In 2016, UVic Sociology student Finn Deschner was awarded the “Co-op Student of the Year” award from his department after his successful placement with Alberta Environment and Parks. We spoke to Finn during his second Co-op term, asking him to reflect on the experience of working a long way from his home institution and how he has used his first placement to secure further opportunities.
ACE: You completed your Co-op in Alberta – what was the biggest challenge you faced in making the decision to complete your Co-op away from Victoria?
FD: Although I am very open to travel, and keen on any opportunities to visit new places that present themselves, one big challenge in taking on this particular adventure was the strain it placed on my established relationships back in Victoria. Maintaining long-distance relationships, not only with my girlfriend, but also with friends and family who were unable to visit me throughout the summer was a difficult aspect of working in a fairly remote, northern part of Alberta and away from my home in B.C. While I was fortunate enough to quickly find avenues to network and connect with awesome people in Alberta, this relationship strain remained one of the biggest challenges of long-term work in a new place.
ACE: Thanks for your honesty, Finn. Was the social element of your placement important then? How did you find the experience of working in a team, as a part of a large project?
FD: My co-op experience was extremely social in the sense that, although my everyday work team in the field consisted only of my direct work-partner and myself, our work day often involved interview opportunities with hundreds of park visitors, as well as interactions with diverse staff across North-East Alberta’s parks and recreation areas. The social aspect of conducting thousands of interviews based on surveys we designed, particularly in parks near First Nations reserves, or when dealing with the countless evacuees fleeing Fort McMurray and the Anzac area, was very significant, often requiring careful messaging and cultural sensitivity. In numerous other projects alongside this major summer interview endeavor, I worked alongside Environmental Technicians, Conservation Officers, GIS Technologists and Geomatics specialists, and many others, occupying both leadership and supportive roles in dynamic team environments with diverse opportunities for skills-based learning and personal growth.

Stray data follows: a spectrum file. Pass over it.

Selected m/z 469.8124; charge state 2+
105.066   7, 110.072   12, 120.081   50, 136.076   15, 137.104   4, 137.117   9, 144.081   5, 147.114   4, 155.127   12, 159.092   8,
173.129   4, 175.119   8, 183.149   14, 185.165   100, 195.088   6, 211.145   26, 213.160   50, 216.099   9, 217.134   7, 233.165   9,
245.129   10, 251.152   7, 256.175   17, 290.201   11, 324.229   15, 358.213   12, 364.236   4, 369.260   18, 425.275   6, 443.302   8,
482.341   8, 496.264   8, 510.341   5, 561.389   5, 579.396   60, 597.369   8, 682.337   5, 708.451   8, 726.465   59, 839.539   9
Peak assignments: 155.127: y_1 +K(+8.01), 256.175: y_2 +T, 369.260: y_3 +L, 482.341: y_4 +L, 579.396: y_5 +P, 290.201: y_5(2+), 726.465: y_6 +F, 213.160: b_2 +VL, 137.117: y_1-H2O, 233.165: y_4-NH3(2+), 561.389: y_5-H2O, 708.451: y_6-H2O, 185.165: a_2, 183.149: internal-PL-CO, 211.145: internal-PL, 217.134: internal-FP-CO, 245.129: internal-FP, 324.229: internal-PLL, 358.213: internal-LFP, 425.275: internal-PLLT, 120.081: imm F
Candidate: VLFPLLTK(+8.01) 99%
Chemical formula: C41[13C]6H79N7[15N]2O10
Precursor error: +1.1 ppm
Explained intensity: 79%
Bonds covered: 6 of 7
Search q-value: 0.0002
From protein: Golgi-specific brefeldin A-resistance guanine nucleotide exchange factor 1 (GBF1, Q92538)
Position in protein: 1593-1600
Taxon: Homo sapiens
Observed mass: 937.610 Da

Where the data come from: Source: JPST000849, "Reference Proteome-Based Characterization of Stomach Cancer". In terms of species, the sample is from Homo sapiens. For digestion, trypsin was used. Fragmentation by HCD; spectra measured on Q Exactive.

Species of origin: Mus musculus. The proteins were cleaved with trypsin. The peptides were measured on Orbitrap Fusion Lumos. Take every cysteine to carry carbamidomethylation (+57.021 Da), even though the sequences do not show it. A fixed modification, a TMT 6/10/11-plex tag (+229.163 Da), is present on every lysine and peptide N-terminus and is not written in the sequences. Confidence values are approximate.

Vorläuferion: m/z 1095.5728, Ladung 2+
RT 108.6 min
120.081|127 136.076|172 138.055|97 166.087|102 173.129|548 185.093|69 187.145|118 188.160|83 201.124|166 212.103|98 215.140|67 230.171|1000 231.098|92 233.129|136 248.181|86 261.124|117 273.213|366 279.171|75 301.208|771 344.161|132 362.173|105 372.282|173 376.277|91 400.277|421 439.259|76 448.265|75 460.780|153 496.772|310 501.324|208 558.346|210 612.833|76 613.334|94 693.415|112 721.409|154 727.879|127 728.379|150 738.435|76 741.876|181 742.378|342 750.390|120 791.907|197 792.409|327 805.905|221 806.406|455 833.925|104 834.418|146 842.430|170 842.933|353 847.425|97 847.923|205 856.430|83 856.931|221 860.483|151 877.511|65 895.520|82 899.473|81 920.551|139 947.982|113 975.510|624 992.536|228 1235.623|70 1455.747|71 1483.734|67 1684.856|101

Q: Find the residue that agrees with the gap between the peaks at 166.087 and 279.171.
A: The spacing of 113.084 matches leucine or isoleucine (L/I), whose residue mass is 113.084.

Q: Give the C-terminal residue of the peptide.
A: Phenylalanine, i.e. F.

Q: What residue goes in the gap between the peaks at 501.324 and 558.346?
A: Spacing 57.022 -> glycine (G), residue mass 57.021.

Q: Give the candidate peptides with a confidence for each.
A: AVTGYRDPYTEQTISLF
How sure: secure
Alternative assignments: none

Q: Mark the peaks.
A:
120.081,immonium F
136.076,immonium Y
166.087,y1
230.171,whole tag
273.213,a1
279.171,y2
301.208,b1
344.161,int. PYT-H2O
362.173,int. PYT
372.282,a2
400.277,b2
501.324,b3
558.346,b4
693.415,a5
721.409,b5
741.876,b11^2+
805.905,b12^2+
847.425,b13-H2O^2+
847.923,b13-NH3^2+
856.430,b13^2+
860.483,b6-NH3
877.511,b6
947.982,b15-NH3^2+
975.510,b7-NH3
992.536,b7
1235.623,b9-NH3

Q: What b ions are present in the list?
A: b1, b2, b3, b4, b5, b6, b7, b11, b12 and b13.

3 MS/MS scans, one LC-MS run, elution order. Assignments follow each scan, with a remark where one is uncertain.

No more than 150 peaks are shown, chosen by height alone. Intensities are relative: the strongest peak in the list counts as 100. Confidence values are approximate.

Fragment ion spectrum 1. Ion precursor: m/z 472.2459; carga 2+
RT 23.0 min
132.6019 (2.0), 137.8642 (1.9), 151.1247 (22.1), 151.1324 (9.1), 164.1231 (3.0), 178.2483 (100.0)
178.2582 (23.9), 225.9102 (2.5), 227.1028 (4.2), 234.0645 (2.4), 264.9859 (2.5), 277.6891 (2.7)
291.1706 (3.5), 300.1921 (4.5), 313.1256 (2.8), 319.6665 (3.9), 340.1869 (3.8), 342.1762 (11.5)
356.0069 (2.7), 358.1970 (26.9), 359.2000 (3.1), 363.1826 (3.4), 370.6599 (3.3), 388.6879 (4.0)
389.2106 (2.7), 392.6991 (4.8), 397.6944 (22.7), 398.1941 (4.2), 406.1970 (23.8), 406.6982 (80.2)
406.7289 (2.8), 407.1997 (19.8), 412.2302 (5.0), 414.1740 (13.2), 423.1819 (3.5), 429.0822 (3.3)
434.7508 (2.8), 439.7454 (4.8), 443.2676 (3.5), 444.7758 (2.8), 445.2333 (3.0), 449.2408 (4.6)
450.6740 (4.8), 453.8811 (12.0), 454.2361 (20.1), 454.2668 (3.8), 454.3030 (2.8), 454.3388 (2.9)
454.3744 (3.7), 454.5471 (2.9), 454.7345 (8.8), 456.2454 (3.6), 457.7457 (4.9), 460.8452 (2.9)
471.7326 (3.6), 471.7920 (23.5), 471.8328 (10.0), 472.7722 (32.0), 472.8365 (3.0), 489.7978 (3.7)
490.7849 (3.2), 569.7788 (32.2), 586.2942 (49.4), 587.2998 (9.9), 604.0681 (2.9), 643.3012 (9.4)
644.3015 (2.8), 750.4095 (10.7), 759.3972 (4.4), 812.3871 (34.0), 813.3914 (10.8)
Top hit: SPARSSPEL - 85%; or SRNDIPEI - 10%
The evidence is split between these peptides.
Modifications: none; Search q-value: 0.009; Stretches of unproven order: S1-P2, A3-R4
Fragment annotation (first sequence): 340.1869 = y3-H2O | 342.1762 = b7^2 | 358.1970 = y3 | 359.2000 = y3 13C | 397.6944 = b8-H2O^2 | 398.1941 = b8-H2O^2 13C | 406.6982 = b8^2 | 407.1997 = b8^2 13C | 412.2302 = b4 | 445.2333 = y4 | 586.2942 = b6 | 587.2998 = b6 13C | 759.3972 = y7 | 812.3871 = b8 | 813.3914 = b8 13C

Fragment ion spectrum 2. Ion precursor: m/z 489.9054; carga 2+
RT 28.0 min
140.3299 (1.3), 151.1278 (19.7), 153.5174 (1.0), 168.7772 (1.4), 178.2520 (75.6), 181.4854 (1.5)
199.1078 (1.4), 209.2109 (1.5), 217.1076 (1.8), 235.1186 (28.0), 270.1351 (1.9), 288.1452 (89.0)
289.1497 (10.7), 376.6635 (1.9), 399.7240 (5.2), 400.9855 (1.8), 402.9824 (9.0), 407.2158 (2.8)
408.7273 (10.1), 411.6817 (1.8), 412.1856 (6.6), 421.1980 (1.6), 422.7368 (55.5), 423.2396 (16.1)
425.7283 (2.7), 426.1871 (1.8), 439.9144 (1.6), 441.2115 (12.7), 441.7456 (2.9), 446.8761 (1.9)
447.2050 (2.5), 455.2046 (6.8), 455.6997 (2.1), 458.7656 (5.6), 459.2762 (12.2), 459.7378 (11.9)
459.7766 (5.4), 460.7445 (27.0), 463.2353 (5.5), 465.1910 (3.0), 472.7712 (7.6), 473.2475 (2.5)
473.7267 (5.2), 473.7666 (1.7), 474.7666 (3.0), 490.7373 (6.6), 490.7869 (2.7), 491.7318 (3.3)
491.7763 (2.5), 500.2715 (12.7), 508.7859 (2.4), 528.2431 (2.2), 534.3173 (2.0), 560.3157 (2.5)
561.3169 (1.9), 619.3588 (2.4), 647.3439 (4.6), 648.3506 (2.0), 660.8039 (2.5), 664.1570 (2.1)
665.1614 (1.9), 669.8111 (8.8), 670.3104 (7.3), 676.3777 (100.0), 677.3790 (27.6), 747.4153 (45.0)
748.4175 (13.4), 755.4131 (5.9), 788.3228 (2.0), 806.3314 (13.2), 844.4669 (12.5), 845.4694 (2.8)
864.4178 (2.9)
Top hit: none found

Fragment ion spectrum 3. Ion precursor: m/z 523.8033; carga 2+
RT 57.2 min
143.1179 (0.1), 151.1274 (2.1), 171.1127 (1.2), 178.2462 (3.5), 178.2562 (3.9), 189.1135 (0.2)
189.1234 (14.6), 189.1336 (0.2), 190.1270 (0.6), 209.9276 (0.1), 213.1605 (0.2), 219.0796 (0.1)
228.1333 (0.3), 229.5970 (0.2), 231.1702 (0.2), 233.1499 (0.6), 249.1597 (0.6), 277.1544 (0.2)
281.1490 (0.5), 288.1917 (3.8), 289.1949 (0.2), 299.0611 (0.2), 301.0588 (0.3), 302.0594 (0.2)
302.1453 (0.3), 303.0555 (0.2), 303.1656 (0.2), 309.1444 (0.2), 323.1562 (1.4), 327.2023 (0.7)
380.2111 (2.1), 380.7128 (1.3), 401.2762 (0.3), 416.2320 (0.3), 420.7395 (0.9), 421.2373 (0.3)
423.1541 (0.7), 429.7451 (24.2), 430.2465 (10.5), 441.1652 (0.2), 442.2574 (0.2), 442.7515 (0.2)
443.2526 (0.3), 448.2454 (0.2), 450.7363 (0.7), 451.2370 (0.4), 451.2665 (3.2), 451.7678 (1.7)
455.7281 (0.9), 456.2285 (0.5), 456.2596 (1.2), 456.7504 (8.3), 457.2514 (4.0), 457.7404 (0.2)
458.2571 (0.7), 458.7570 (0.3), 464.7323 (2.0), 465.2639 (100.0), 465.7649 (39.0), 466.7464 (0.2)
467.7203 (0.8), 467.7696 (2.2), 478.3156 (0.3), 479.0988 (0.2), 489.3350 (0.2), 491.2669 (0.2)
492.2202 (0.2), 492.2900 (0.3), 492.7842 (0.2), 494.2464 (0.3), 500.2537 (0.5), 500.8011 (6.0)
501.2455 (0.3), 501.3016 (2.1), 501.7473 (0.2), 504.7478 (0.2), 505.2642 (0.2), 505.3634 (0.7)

ACE: It sounds like your placement was a very dynamic one – if you could define your Co-op experience in 3 words, what would they be?
FD: Co-op was Adventurous, Empowering, and Inspiring
ACE: How will Co-op enhance your future employment opportunities?
FD: Aside from the countless skills in mapping, survey design and implementation, environmental conservation, and many others, this position offered hundreds of interview hours with park visitors, an invaluable contribution to my future skill development in sociology, and for other research goals involving interview work and interactions with a diverse public over time. Furthermore, this employment opportunity certainly played a significant role as a resume building opportunity, which I am confident contributed to my current position as Visitor Safety Ambassador for Parks Canada in the Gulf Islands National Park Reserve. Generally speaking, I have become more confident in both my personal skills, ranging from effective communication to time management, teamwork, or adaptability, and in my ability to find meaningful, worthwhile niches in the working world to apply myself, learn, grown, and apply my education and life skills.
ACE: Thanks a lot for your time, Finn. What advice would you give to a student considering Co-op?
FD: If I could say nothing more, I would say simply that with the ongoing support of Co-Op resources, I was able to find and secure (so far!) two extremely positive Co-Op work positions, which have allowed me to reflect critically on and apply my studies in a real-world context in places, with individuals, and in circumstances far exceeding my expectations. These are experiences which may well have been inaccessible to me without the Co-Op program, and which I can’t imagine having to go without. I would highly recommend this program for the doors it can open and the connections it can provide to you. Be open! Take full advantage of the job search board, apply to as many positions as you can, and ensure you cast a wide net and have a footing on lots of solid ground rather than limiting yourself. Be willing to accommodate changing schedules and new locations, and follow whatever opportunities really get you excited; love your work and you’ll never “work” a day in your life, right?
Finn Deschner is a Sociology and European Studies student at the University of Victoria